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Television Viewing: Moderator or Mediator of an Adolescent Physical Activity Intervention?



To determine whether the amount of television (TV) watched by participants enrolled in a physical activity intervention mediates or moderates program effectiveness.


Nine-month, controlled, school-based physical activity intervention.


Public high school.


One hundred twenty-two sedentary adolescent females (mean +/- standard deviation age = 15.04 +/- 0.79 years).


Supervised in-class exercise, health education, and internet-based self-monitoring.


Physical activity by 3-day physical activity recall; TV viewing by self-reports; cardiovascular fitness by cycle ergometer.


T-tests were conducted to examine between-group differences. Linear regression equations tested the mediating or moderating role of TV watching relative to the intervention.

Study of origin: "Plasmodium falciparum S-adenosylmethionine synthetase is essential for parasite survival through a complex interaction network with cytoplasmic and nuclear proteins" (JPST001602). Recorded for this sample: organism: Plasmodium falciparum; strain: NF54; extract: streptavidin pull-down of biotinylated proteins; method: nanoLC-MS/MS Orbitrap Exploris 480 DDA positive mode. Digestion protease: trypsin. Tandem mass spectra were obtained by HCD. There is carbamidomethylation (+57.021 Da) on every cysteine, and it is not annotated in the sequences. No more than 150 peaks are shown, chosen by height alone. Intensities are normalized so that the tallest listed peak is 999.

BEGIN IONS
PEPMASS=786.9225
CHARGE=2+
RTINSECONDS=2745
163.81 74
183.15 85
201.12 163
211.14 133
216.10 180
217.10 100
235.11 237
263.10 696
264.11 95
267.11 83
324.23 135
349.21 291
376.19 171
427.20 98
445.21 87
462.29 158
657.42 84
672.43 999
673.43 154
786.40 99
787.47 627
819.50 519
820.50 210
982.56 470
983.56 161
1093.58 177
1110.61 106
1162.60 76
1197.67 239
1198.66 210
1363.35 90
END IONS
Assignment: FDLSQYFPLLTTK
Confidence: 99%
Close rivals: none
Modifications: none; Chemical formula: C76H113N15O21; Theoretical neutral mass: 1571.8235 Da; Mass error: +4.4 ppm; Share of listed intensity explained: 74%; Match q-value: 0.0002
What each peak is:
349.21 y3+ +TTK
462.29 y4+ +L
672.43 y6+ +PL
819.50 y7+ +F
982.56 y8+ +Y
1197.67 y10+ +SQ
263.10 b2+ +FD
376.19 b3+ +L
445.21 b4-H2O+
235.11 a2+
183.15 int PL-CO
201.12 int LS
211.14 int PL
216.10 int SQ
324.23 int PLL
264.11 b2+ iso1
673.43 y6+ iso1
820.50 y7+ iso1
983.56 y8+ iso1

TV viewing moderated the intervention's effect on vigorous activity; the intervention significantly predicted change in physical activity among high (beta = -.45; p < .001), but not among low (p > .05), TV watchers. TV viewing did not mediate the intervention effect.


Consistent with displacement theory, adolescents who watched more TV prior to the intervention showed postintervention increases in vigorous physical activity and concomitant decreases in TV viewing, whereas those who watched less TV showed no change in physical activity or TV viewing.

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